However, a fear of the "others" directed votes to the party which had re-coined "Überfremdung" as their main concern (borrowing the favorite word of Göbbels, which translates roughly to "over-foreignisation"). As several voters indicated, the need to differentiate Austrians from neighbours in Central and Eastern Europe provided an incentive to vote FPÖ. The fear of being diluted within the EU, which Austria joined in 1995, is also reflected in the Austrian incapacity to understand that it is now a part of the Union. In fact, the EU is instead often referred to as "they" who overrule us from Brussels.
Interestingly, a study published last month by the European Commission shows that only 35 percent of Austrians support EU enlargement. Only the French are more sceptical about enlargement. The figure from Autumn 1999, however, is better than in Spring 1999 when only 29 percent were in favor of the enlargement process.
Populism won't make it in the EU
But, even if they were in government, the FPÖ would soon have to "behave well" at European Council activities. Membership in the European Union has narrowed the range of decision-making at the national level. Austria has already experienced some feeling of being a pariah in international politics. All a new government will do is to mediate and avoid even more negative consequences. The FPÖ, which meets strong aversion from all European governments and has no fraction status in the European Parliament, will once again happily change its attitude and positions, as it has done frequently since 1986.
In sum, Austrians should welcome this historic turnover to finally deal with their dark past which has been pushed underground; they should take the opportunity to reform a political system which was rather perpetuating imperial clientelism and establish a transparent, objective administration and structure; they should demonstrate that the hatred against foreigners incited by the FPÖ is disgusting and unacceptable. Instead of being paralysed, that is, Austrians should stand up and finally fight against Haider with passion.
Freud for Freud's native country?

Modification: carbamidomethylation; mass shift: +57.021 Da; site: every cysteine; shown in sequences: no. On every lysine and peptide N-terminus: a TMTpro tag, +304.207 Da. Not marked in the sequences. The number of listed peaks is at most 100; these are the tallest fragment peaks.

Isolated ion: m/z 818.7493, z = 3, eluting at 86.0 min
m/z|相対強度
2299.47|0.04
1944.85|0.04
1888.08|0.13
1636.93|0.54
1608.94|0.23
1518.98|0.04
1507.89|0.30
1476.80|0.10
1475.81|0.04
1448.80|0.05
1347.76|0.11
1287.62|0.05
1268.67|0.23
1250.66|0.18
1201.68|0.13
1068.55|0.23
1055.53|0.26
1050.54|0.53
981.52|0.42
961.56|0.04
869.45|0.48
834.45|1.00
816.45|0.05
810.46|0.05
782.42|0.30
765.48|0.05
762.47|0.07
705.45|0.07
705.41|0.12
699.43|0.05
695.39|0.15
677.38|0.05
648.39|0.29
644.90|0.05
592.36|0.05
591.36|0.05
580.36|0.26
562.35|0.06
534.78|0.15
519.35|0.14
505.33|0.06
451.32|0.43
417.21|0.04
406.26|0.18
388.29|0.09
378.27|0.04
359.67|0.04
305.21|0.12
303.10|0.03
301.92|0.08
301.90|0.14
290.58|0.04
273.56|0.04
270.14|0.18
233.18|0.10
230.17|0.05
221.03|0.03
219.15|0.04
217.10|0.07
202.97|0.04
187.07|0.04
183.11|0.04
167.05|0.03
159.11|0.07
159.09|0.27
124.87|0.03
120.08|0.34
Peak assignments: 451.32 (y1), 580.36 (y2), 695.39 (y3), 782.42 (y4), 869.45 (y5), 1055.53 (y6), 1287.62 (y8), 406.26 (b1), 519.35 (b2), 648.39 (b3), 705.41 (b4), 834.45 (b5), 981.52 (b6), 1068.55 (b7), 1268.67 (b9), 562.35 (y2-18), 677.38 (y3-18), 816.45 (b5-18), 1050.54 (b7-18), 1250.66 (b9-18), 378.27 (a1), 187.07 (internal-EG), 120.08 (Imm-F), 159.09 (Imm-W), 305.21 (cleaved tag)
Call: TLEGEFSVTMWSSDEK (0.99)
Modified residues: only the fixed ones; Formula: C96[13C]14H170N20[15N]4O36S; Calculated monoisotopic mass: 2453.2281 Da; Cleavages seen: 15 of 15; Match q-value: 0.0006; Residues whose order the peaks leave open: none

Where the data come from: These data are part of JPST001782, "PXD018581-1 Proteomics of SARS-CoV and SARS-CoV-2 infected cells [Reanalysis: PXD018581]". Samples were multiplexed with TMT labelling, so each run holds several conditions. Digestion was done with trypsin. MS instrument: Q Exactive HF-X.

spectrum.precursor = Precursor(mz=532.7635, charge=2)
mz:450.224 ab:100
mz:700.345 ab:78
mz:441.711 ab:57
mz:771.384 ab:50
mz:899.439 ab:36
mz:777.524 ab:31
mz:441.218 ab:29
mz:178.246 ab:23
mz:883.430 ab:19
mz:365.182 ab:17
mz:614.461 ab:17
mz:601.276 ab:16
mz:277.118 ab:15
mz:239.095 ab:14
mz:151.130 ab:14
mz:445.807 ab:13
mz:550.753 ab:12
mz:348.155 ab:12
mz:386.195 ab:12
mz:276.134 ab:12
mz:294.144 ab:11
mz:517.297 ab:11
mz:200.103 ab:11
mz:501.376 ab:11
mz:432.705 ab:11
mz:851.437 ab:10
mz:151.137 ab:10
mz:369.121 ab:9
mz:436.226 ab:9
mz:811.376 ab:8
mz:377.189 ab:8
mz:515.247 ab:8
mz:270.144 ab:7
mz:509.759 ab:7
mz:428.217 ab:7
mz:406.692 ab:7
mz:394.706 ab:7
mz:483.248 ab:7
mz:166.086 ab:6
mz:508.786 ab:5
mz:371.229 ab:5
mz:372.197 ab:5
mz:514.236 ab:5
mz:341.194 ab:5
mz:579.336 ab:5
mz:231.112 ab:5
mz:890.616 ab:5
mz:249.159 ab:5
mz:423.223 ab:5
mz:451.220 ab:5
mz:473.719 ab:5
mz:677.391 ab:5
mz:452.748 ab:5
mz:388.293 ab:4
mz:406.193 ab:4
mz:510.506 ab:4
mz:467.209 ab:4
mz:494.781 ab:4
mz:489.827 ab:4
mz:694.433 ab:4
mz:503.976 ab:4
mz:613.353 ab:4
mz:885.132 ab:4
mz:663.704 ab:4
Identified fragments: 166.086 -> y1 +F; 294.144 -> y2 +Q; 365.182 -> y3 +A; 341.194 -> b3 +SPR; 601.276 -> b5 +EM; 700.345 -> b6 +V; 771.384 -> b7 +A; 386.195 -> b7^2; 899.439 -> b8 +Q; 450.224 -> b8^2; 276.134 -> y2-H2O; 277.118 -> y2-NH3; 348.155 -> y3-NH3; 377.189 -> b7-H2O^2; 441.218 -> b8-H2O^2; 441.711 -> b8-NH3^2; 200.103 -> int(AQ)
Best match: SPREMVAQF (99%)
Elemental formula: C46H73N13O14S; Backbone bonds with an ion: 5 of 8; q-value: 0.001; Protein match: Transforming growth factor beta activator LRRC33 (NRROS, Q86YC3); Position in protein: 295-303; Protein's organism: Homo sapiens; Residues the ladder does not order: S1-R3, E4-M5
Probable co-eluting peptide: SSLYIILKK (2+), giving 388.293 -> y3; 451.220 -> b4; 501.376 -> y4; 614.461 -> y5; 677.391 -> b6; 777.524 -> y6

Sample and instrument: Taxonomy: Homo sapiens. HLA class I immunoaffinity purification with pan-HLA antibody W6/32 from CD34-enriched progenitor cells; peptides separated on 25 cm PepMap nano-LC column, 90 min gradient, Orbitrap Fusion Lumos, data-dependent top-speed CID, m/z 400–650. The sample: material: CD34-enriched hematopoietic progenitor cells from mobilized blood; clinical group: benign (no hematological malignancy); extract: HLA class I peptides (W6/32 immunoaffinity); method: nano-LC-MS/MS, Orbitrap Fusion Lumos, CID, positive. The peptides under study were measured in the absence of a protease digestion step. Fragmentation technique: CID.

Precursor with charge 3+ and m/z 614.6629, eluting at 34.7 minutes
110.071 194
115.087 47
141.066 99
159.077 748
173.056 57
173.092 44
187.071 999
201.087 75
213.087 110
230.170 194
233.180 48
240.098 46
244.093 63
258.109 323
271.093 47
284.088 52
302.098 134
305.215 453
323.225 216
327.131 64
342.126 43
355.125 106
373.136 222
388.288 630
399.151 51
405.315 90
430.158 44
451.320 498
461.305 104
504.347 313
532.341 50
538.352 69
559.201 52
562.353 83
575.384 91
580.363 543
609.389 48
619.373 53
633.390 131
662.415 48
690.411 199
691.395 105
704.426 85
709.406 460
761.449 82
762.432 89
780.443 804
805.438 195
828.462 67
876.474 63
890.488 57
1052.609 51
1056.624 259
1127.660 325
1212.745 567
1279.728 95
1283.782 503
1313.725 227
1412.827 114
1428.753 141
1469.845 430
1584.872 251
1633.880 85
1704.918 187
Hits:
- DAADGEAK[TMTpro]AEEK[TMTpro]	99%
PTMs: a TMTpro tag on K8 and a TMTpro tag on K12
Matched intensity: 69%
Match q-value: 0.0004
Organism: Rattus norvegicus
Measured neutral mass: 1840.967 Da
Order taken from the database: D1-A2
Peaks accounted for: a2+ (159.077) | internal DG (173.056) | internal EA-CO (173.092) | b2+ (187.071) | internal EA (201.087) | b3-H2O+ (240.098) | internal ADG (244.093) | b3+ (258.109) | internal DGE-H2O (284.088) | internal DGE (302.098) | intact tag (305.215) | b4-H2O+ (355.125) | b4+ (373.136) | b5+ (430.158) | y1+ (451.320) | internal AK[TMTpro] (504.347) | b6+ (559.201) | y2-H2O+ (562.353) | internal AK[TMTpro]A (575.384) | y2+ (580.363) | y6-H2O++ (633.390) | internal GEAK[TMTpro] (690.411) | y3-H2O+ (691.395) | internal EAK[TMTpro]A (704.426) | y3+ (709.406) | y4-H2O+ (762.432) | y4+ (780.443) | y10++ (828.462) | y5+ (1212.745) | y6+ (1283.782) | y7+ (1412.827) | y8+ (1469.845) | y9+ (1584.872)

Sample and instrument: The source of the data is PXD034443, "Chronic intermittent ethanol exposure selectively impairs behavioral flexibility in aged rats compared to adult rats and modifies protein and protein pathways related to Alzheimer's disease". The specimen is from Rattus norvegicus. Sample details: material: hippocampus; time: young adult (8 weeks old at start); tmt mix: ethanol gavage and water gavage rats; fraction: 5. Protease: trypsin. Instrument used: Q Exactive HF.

NGOs such as SOS Mitmensch have embarked upon this road already and the solid gains of the Green Party have been earned with a clear-cut position against the FPÖ's unacceptable xenophobia. Instead of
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The existence of three political parties of the same size has made coalition negotiations difficult. There were few alternative options left to the current government, given that the SPÖ refused to collaborate with the FPÖ. But, in the long run, whether in government or opposition, political parties will need to initiate their collective psycho-analysis of Austrian guilt and construct a valid identity, which is not merely in opposition to others. While this may be uncomfortable, it is also unavoidable.
Bernd Baumgartl, 5 June 2000
Picture Credit: Emil-Nicolaie Perhinschi
- Austrian Weekly Profil No 42/99
- Wakolbinger, Eva, "Austria - The Danger of Populism," in Baumgartl/Favell (eds), New Xenophobia in Europe, Kluwer Law International, 1995.
- Menasse, Robert, Dummheit ist machbar: Begleitende Essays zum Stillstand der Republik, Sonderzahl Verlag, Vienna, 1999.
- Austrian Weekly Profil No 41/99
- Czernin, Hubertus (ed), Wofür ich mich meinetwegen entschuldige. Haider beim Wort genommen, Czernin-Verlag, Wien, 2000.
- James, Louis, The Xenophobe's Guide to the Austrians, Ravette Publishing, 1995.
Scientific Discussions and Civil Society Resistence: